rPath is a little bit closer to its Proect Javelin dreams.
Founded by a bunch of ex-Red Hatters that created a homegrown Linux operating system and a version control system for appliances based on that Linux, rPath has been expanding out to other Linuxes and trying to position itself as a kind of version control system for deployed enterprise applications through its rPath Builder tools and repository. Today, the company has come full circle in a way, announcing support for Red Hat's variant of Linux.
With Project Javelin, rPath is trying to bridge the gap between "apps and ops," meaning that it wants its tools to be deployed as a version control system that spans application development and operations so making changes in software stacks can be done without causing so much grief.
Support for Red Hat Enterprise Linux 4 and 5, which is being delivered with the rPath Builder 5.5 tools starting today, is the first step in the Project Javelin effort, through which rPath is going to try to expand from being a niche tool for ISVs to create software appliances for SUSE Linux Enterprise Server, Ubuntu, or CentOS Linuxes. With Red Hat accounting for the volume of Linux server shipments and with so many Red Hat people on staff, you might be wondering why rPath didn't start here.
The story line is that rPath Linux was just a testbed for the idea of creating a master repository for creating and maintaining complex software appliance stacks, an idea that seems obvious enough until you realize that enterprises have their own processes and prejudices and preferences when it comes to operating systems. To get the money, in other words, rPath had to transform from an appliance maker for ISVs where the Linux really didn't matter to an enterprise-class version control system where the operating system certainly does matter. None of this means that rPath will succeed, but to succeed, the company needed to make this shift.
And it will also need to support the Windows operating system, which is why Windows support for rPath Builder is due in the first half of 2010. Shawn Edmondson, director of product management at rPath, says that supporting Windows is "something of a bigger step that supporting RHEL," which is an understatement to be sure. Windows Server 2003 will get support first with the rPath Builder tools, followed by Windows Server 2008 shortly thereafter. So far, it looks like rPath is sticking to the x64 platform and not wandering into RISC, Itanium, or mainframe territory.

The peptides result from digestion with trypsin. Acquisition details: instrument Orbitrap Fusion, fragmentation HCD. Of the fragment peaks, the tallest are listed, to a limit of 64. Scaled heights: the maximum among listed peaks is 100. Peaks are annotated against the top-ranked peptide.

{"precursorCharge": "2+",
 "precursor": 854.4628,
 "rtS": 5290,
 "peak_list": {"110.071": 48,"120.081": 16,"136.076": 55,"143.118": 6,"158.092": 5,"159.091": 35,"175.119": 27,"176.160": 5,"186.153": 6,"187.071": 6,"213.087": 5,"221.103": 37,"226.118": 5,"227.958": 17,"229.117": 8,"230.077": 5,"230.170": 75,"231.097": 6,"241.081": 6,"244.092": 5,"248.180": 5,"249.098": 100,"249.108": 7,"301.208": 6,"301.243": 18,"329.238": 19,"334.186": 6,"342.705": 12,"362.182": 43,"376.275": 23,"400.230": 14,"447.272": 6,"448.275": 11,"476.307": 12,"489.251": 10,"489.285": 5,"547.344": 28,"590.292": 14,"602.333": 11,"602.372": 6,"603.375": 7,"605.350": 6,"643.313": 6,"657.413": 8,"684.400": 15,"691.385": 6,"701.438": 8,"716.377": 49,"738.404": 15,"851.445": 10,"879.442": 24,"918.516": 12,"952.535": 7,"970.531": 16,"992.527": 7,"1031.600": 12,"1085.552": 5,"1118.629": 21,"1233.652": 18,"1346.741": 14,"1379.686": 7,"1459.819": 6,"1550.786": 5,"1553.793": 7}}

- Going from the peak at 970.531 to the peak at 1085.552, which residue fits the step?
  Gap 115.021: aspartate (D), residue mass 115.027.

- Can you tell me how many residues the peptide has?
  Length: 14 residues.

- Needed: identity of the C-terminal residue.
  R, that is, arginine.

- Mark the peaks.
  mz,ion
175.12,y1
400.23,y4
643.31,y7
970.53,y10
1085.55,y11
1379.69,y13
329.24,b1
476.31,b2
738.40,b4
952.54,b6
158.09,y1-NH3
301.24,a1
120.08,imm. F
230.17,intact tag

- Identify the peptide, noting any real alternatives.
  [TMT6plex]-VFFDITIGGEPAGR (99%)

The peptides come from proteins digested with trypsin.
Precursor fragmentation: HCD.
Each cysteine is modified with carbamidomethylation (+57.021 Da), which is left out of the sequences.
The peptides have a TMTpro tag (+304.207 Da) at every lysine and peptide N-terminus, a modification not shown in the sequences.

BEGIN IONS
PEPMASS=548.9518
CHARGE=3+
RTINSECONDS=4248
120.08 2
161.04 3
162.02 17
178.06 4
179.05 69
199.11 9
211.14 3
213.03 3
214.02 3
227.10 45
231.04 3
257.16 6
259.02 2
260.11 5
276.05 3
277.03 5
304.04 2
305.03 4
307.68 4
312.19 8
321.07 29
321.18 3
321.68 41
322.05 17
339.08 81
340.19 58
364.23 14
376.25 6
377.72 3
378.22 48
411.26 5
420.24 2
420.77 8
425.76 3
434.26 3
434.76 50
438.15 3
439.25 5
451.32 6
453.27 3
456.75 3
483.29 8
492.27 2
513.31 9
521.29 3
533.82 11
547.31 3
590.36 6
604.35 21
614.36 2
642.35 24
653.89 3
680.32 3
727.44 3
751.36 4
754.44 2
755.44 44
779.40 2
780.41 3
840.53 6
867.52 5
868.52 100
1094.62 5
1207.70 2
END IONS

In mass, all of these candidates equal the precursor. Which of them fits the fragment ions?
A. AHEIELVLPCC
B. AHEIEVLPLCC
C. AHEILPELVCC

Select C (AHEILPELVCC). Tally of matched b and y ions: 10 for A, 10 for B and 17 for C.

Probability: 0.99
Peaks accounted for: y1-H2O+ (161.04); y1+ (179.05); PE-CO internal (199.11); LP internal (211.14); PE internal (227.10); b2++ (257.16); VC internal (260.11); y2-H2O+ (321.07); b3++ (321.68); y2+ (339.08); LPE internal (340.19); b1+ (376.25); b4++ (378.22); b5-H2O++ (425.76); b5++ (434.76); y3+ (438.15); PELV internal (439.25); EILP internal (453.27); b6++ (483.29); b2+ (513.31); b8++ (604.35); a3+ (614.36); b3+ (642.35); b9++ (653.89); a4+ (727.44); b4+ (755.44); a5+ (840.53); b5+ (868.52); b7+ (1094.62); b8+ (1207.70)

Support for RHEL 4 and 5 doesn't just mean companies can spin up and spit out stacks of software based on these operating systems. The rPath Builder repository has been tightly integrated with the Red Hat Network patching system and acts as a version control intermediary for RHEL machines deployed in the field.
rPath has also tweaked its proprietary packaging format (which Edmonson says is better than Red Hat's RPM in that it does a much better job of allowing deep analysis of dependencies) to allow the deep analysis of the rPath format even though the code stays in RPM format and is perfectly normal looking as far as RHN is concerned.
In addition to the RHEL support, rPath Builder 5.5 allows for the bundling up of a software stack, called a release, obviously, that can be promoted from development into production and locked so developers cannot just go mucking about in code that is operating like code cowboys. (You can, of course, change the code through the repository and re-promote it to production).
The 5.5 release of the tool now has hooks to allow workflow systems (sometimes called runbook automation tools), such as Hewlett-Packard's iConclude formerly independent) and BMC's Atrium Orchestrator (formerly RealOps), as well as help desk ticketing systems, such as BMC Remedy or HP Service Desk (formerly Peregrine), to be hooked into the rPath Builder repository so the rPath tools can assume control of these systems and organize how production code gets tweaked to solve problems on the operational side of the wall that traditional separates development from production.
The updated tool also has an inventory system that can show everything that is under the control of rPath, including local physical and virtual infrastructure and remote cloud infrastructure, and a snazzy dashboard to make all of this information easier to process.
rPath Builder 5.5 is available now. $75,000 will get you an annual subscription, including support, for a tool that can cover 200 deployed physical systems. ®